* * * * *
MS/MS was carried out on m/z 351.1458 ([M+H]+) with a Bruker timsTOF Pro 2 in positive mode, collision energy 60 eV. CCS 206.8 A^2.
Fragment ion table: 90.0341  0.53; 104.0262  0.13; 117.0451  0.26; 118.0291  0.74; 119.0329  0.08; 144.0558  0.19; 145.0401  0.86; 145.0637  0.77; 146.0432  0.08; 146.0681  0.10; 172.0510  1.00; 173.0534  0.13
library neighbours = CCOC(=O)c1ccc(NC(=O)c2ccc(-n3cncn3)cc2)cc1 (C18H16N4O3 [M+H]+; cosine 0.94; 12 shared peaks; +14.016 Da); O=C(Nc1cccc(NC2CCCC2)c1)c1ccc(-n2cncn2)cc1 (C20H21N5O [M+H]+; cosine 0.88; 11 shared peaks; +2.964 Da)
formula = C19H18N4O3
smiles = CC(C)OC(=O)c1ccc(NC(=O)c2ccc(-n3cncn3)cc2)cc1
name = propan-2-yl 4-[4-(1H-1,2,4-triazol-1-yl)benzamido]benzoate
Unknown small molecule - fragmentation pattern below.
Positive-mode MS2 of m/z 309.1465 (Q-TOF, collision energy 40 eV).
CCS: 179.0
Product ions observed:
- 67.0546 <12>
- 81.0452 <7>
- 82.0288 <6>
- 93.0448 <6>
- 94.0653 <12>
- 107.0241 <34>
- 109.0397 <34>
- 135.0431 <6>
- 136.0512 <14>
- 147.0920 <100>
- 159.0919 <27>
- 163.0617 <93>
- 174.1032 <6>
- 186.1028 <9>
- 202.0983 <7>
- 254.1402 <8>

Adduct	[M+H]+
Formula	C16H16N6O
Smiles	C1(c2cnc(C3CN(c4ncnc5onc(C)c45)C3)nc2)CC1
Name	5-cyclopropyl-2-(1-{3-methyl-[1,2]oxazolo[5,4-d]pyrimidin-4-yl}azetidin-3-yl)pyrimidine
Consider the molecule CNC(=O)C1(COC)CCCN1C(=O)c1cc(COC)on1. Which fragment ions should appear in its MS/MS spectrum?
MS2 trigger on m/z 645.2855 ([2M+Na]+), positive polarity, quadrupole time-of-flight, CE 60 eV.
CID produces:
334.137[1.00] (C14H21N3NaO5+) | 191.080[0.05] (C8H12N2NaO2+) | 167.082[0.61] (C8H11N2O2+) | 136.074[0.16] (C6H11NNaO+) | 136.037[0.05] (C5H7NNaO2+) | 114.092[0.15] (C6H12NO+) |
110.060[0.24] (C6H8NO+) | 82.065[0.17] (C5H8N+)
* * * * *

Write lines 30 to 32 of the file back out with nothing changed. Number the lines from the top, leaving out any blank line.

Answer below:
Name	5-cyclopropyl-2-(1-{3-methyl-[1,2]oxazolo[5,4-d]pyrimidin-4-yl}azetidin-3-yl)pyrimidine
Consider the molecule CNC(=O)C1(COC)CCCN1C(=O)c1cc(COC)on1. Which fragment ions should appear in its MS/MS spectrum?
MS2 trigger on m/z 645.2855 ([2M+Na]+), positive polarity, quadrupole time-of-flight, CE 60 eV.